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Quote:
Originally Posted by jeffkro /forum/post/20805241


This only applies to WM7 correct? So if you use XBMC or power dvd it will still work just fine wont it? I can't see why they would remove a very useful feature that they have already taken the time and money to make.

Presumably it is to reduce costs. Dolby will charge a licensing fee for the rights to distribute a Dolby Digital decoder with Windows, and MS presumably don't want to pay this to reduce their unit costs. If only a relatively small percentage of Windows installs play Dolby encoded content and thus use the decoder then MS will presumably feel that is a wasted cost?


XBMC and other open source software presumably doesn't pay this licence fee, and hope not to get sued? Think Boxee and others who have commercial products based on XBMC will be paying a Dolby (and DTS) licence fee ; ISTR that a recent change to the way Boxee handled some Dolby audio was related to this?
 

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Quote:
Originally Posted by gorthocar /forum/post/20804229


I read a different article about the same topic, and they were predicting that you'll still be able to bitstream DD in the W8 out of the box media player & media center, but you won't be licensed to decode it and output it as PCM. Third party players can license Dolby if they want to decode. That would be perfectly fine with me.


How many times do they really expect me to pay Dolby to decode the audio one time? When you buy W7, they get paid. MSFT is so anti-Blu that we'll always have to pay a 3rd party for BD playback software, which includes Dolby licenses. When you buy an AV receiver, they've licensed Dolby and get paid again. My TV can decode DD, so I'm sure Dolby got paid for that as well. When I've upgraded from ArcSoft TMT 2 to 3 to 5, I'm sure they got paid again and again. Enough is enough!


I'm probably arguing over a few pennies, but does anybody know the actual price or savings?

Lets hope they fix the ludicrous Dolby bitstreaming bug that we've had for years then...

(If you configure your HDMI audio output for 5.1 - to get non-Dolby audio streams like AAC decoded to 5.1 PCM - but configure your PC to output Dolby and DTS as bitstreams - Media Center usually goes haywire with Dolby audio. To get this to work you either have to leave your PC to decode - which is fine with Dolby but not DTS out-of-the-box - or configure your speakers for 2.0 and put up with stereo PCM output of 5.1 AAC sources)
 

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This may be stating the obvious, but what's to stop Microsoft selling you a "DVD pack" or even the whole of Media Center as an Appstore purchase?


It has the double advantage for Microsoft of saving them a few cents on all those corporate installs while at the same time allowing them to charge an extra $2.99 (or whatever) for something that previously came "free" to all those people that would like to watch DVDs on their PC.
 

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Quote:
Originally Posted by evilengineer /forum/post/20805908


This may be stating the obvious, but what's to stop Microsoft selling you a "DVD pack" or even the whole of Media Center as an Appstore purchase?


It has the double advantage for Microsoft of saving them a few cents on all those corporate installs while at the same time allowing them to charge an extra $2.99 (or whatever) for something that previously came "free" to all those people that would like to watch DVDs on their PC.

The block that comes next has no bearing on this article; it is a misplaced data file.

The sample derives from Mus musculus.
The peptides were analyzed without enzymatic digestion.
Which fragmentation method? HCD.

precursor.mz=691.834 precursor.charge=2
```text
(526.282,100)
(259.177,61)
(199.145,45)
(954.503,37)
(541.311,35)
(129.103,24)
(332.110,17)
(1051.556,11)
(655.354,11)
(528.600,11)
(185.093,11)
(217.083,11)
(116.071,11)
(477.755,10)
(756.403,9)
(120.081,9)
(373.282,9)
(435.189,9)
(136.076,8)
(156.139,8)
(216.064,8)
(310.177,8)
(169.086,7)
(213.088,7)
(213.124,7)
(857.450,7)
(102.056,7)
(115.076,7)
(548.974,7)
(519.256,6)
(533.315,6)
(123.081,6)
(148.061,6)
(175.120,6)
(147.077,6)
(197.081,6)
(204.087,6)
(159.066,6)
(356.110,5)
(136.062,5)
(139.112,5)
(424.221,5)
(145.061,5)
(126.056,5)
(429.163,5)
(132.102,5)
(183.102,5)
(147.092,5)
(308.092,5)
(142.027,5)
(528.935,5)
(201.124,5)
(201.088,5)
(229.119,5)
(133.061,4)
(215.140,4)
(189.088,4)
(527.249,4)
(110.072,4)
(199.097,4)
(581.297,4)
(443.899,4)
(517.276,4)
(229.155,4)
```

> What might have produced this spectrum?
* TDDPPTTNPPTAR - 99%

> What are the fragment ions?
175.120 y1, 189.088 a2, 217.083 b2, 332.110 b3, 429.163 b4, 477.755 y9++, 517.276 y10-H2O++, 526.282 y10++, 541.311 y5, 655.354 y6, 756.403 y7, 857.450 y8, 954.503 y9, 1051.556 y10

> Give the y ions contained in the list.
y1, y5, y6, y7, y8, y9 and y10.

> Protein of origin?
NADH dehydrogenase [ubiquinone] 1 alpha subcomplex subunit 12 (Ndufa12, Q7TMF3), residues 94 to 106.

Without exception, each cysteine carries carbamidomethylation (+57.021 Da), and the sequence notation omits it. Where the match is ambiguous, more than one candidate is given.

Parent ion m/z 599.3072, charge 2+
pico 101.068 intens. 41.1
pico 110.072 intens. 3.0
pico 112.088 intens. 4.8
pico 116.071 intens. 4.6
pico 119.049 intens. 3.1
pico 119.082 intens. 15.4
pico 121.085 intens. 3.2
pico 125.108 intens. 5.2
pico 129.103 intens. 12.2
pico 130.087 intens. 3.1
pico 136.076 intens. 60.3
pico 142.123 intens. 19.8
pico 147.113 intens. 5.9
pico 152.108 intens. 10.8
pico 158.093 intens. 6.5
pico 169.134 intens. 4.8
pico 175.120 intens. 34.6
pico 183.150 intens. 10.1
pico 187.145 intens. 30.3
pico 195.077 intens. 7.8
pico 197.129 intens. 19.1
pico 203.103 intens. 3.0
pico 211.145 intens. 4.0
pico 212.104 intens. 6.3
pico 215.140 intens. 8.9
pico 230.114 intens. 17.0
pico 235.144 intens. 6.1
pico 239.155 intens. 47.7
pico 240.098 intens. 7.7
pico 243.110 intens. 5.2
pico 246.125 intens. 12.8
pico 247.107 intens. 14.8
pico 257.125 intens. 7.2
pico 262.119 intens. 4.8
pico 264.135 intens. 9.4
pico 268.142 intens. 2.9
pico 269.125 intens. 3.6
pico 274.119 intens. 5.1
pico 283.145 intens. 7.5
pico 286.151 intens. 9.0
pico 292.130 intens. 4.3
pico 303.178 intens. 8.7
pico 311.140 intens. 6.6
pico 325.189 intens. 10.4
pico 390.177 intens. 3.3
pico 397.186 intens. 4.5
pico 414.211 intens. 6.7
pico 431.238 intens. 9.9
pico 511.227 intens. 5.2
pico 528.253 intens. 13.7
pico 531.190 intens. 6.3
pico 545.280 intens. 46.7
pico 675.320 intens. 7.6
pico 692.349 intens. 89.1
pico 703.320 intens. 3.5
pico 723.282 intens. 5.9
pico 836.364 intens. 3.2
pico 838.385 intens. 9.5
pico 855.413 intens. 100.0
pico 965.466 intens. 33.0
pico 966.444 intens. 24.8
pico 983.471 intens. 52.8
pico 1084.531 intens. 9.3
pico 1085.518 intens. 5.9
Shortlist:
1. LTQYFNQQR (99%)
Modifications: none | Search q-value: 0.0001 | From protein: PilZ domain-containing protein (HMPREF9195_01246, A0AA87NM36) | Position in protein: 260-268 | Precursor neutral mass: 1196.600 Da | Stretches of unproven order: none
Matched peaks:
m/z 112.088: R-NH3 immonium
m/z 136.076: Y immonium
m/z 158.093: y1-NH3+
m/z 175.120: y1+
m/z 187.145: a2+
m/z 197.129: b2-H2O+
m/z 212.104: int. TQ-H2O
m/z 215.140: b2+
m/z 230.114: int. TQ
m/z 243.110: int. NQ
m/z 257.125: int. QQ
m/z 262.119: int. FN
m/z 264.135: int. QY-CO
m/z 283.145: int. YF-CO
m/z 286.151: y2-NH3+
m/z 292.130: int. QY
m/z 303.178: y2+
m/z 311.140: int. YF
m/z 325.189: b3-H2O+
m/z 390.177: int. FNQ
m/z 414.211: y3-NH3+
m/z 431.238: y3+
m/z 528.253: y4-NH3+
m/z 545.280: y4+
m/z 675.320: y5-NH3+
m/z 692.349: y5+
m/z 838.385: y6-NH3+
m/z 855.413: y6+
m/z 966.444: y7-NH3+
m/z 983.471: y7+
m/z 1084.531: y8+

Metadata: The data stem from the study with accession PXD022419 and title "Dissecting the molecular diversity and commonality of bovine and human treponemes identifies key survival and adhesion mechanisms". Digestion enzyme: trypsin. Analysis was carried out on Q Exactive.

I agree I'm thinking you will be able to purchase apps for all kinds of things even bluray support.
 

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Quote:
Originally Posted by sneals2000 /forum/post/20805828


Lets hope they fix the ludicrous Dolby bitstreaming bug that we've had for years then...

(If you configure your HDMI audio output for 5.1 - to get non-Dolby audio streams like AAC decoded to 5.1 PCM - but configure your PC to output Dolby and DTS as bitstreams - Media Center usually goes haywire with Dolby audio. To get this to work you either have to leave your PC to decode - which is fine with Dolby but not DTS out-of-the-box - or configure your speakers for 2.0 and put up with stereo PCM output of 5.1 AAC sources)

Yes, that is an annoying bug that is long overdue to be fixed. It makes me wonder if anybody at MSFT is actually using W7MC in a HTPC. I'm working around that bug by disabling navigation sounds in W7MC, which will let me keep my speakers set to 5.1 while live ATSC bitstreams DD.
 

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Quote:
This may be stating the obvious, but what's to stop Microsoft selling you a "DVD pack" or even the whole of Media Center as an Appstore purchase?


It has the double advantage for Microsoft of saving them a few cents on all those corporate installs while at the same time allowing them to charge an extra $2.99 (or whatever) for something that previously came "free" to all those people that would like to watch DVDs on their PC.

I hope they do that. I wouldn't mind them charging for WMC, especially if they update it more consistently! But I hope they see enough sales to justify improvements.
 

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Quote:
Originally Posted by Nevcairiel /forum/post/20802963


Internet streams potentally also use Dolby audio. Dropping Dolby support would not only kill DVDs, but also TV and streaming.

Microsoft only licenses DD decoding for its applications, so the only impact will be for applications like WMP and 7MC (AFAIK Silverlight does not support DD or DD+ currently). Streaming playback is usually handled by a 3rd party application (like Flash) which would not be covered anyway.
 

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Has anyone installed the Windows 8 beta? I am wondering if they made any changes to WMC yet, or if the beta build even includes WMC.